It's probably inaccurate to classify this book as theology. It's more a species of anthropology--religious anthropology, maybe. Whatever it is, it's worth reading. If the list of things I really, really want to read were not so long I think I'd immediately re-read it.


This afternoon I went Christmas shopping with my wife at the local Barnes and Noble store. I had not been in one of those for a long time, some years at least. Browsing the shelves there made me actively question the notion that reading is in itself a good thing. What a lot of drivel, some harmless and some not at all harmless, is on display there. You would be better occupied in staring at a tree then reading most of it. 


It's almost the end of the year. Does anybody want to do 52 Things next year? I think we considered 52 Poems. I would be willing to do that. However: as I've said before in this context, if I say it's going to be 52 Things, I want it really to be 52. It will really bother me to miss a week. I know I can't count on other people delivering something every single week, so I have to be prepared to do it, and I'm finding that to be more of a distraction that I can really afford (my book is not going well at all). It shouldn't be, but I have trouble concentrating under the best conditions. So if we do something this year it will have to be something for which I can do a post without actually writing anything. Poems would work, as I could just copy-paste the poem into a post, or link to it, without necessarily writing any commentary beyond "Here's one I like." 

If we should decide to do poems, I would have some specifications for how they're submitted to me. Nothing too complicated, but formatting poems for the web can be time-consuming, so I'd like to have them in a form where they can just be copied and pasted. Details if we decide to do it. 


This picture was taken a few minutes before 11pm Friday night. I was on my way to Christ the King church in Daphne for my hour of Adoration. Yes, it was taken from the driver's seat of a car in motion. No, I should not have done it. But snow is so very, very rare here that I wanted to capture the image. It was really much thicker than this. I guess a lot of it just wasn't bright enough for the camera to catch.


I've been living in this general area since 1990, and I think this is only the third time that there's been enough snow to leave a visible accumulation, though only for a few hours. This is midnight at Christ the King.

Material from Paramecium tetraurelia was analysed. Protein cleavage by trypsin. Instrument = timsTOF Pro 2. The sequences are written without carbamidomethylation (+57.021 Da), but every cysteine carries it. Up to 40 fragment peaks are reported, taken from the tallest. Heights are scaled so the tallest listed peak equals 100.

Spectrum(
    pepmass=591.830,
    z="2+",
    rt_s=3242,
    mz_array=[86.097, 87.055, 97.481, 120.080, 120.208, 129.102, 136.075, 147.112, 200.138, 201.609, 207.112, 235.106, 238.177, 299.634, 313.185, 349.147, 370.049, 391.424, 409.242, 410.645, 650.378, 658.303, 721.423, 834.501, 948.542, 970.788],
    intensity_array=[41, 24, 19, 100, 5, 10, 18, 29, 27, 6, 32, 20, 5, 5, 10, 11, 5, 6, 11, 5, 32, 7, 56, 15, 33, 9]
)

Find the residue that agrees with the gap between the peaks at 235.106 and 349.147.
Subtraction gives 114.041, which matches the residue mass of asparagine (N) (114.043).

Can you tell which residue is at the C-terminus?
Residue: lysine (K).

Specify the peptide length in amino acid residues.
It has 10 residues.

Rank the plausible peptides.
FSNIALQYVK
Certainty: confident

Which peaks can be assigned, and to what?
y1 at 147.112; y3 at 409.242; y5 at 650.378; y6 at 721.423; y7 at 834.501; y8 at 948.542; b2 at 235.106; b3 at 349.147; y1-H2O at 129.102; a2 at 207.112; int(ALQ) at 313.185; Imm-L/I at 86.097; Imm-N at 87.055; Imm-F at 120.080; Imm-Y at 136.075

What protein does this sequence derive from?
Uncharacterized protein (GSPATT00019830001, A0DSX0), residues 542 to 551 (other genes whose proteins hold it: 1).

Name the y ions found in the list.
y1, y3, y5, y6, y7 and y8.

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I sort of think that reading Danielle Steele or something is better than watching TV, or texting, etc. But yes, staring at a tree is probably preferable to any of the above.

I'm not sure what D Steele is like, i.e. how bad, but I probably disagree. Depends on what you're watching, who you're texting to, etc. :-)

It wasn't so much fiction that provoked my reaction as the other stuff. One thing I really noticed (saying this at risk of offending women) was the amount of junk written by women for women--all the "how to be powerful" stuff.

We had John C. Maxwell here on campus last year and I thought he was the biggest blowhard self-help fool I had ever listened to. I was at that B&N a while back sitting over by the Cafe and noticed there was an entire rack dedicated to him.

I do think the various "how to survive the zombie apocalypse" books may prove to be invaluable.

Danielle Steel writes romance garbage for I suppose primarily a female audience. I sort of associate her with the epitome of junk reading.

My interest in poetry was relegated to hearing Garrison Keillor recite one on his writer's almanac occasionally if I happened to be listening to NPR when it was broadcast. But I'll be happy to participate with Ogden Nash animal poems. :)

Nash is great. I haven't heard of John C. Maxwell but am certainly willing to believe your opinion. Good point about the zombie books.

Funny, I had I See Satan... on my shelf for years but finally just read it myself a month or so ago after hearing a talk on Girard by a priest friend. I think my response was somewhat similar to yours: it makes an awful lot of sense, but I'm not totally convinced (yet). The priest, an extremely intelligent guy with degrees in both mathematics and theology, recommended for further reading a study of by Wolfgang Palaver, Rene Girard's Mimetic Theory, which I've bought but haven't started yet.

Re: 52 Things, I wouldn't be averse to poems but I'm not sure how many I could do or how well they'd come out. Although I read it fairly often I haven't written anything on poetry since college.

And just as an FYI, I think we also may have toyed with the idea of 52 songs and 52 books.

52 Books would be fun, but not this year, because it would require a fair amount of writing from me. 52 songs, maybe, since I could just link to a YouTube video if I didn't want to take time to say anything much. But I think something literary would be preferable to music, since we just did that. 52 Novels would be another possibility (for another year).